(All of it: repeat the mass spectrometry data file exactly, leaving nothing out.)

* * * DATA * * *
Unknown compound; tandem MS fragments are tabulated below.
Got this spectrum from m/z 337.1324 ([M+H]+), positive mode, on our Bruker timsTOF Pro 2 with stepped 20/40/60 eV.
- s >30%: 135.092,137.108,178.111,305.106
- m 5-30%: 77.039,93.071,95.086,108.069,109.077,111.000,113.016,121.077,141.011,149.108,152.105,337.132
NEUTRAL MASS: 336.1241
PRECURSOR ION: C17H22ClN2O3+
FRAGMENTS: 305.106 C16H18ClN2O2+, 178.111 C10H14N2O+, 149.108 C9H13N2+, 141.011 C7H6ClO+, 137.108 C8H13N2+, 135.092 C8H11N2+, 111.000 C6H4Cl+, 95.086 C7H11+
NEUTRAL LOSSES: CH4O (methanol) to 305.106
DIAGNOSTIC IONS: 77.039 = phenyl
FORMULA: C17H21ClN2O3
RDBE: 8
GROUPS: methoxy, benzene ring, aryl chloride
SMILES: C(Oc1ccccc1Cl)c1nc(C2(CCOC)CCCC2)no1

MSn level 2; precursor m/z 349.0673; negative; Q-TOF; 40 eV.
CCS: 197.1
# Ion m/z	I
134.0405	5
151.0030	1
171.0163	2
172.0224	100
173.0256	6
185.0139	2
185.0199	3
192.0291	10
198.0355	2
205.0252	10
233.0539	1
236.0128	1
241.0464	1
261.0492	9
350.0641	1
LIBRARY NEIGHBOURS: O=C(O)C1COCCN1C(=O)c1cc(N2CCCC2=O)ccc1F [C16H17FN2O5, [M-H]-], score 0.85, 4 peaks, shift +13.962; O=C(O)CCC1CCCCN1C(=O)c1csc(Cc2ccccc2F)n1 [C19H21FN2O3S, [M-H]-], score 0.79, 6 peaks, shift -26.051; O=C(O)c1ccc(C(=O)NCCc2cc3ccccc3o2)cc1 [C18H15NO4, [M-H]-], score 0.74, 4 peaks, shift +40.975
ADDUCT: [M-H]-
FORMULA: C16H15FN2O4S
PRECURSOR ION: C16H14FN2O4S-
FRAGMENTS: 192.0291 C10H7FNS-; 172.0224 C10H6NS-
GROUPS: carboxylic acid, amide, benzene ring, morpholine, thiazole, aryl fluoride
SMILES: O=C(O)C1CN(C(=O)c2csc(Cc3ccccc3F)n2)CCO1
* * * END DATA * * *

Unknown compound; tandem MS fragments are tabulated below.
Got this spectrum from m/z 337.1324 ([M+H]+), positive mode, on our Bruker timsTOF Pro 2 with stepped 20/40/60 eV.
- s >30%: 135.092,137.108,178.111,305.106
- m 5-30%: 77.039,93.071,95.086,108.069,109.077,111.000,113.016,121.077,141.011,149.108,152.105,337.132
NEUTRAL MASS: 336.1241
PRECURSOR ION: C17H22ClN2O3+
FRAGMENTS: 305.106 C16H18ClN2O2+, 178.111 C10H14N2O+, 149.108 C9H13N2+, 141.011 C7H6ClO+, 137.108 C8H13N2+, 135.092 C8H11N2+, 111.000 C6H4Cl+, 95.086 C7H11+
NEUTRAL LOSSES: CH4O (methanol) to 305.106
DIAGNOSTIC IONS: 77.039 = phenyl
FORMULA: C17H21ClN2O3
RDBE: 8
GROUPS: methoxy, benzene ring, aryl chloride
SMILES: C(Oc1ccccc1Cl)c1nc(C2(CCOC)CCCC2)no1

MSn level 2; precursor m/z 349.0673; negative; Q-TOF; 40 eV.
CCS: 197.1
# Ion m/z	I
134.0405	5
151.0030	1
171.0163	2
172.0224	100
173.0256	6
185.0139	2
185.0199	3
192.0291	10
198.0355	2
205.0252	10
233.0539	1
236.0128	1
241.0464	1
261.0492	9
350.0641	1
LIBRARY NEIGHBOURS: O=C(O)C1COCCN1C(=O)c1cc(N2CCCC2=O)ccc1F [C16H17FN2O5, [M-H]-], score 0.85, 4 peaks, shift +13.962; O=C(O)CCC1CCCCN1C(=O)c1csc(Cc2ccccc2F)n1 [C19H21FN2O3S, [M-H]-], score 0.79, 6 peaks, shift -26.051; O=C(O)c1ccc(C(=O)NCCc2cc3ccccc3o2)cc1 [C18H15NO4, [M-H]-], score 0.74, 4 peaks, shift +40.975
ADDUCT: [M-H]-
FORMULA: C16H15FN2O4S
PRECURSOR ION: C16H14FN2O4S-
FRAGMENTS: 192.0291 C10H7FNS-; 172.0224 C10H6NS-
GROUPS: carboxylic acid, amide, benzene ring, morpholine, thiazole, aryl fluoride
SMILES: O=C(O)C1CN(C(=O)c2csc(Cc3ccccc3F)n2)CCO1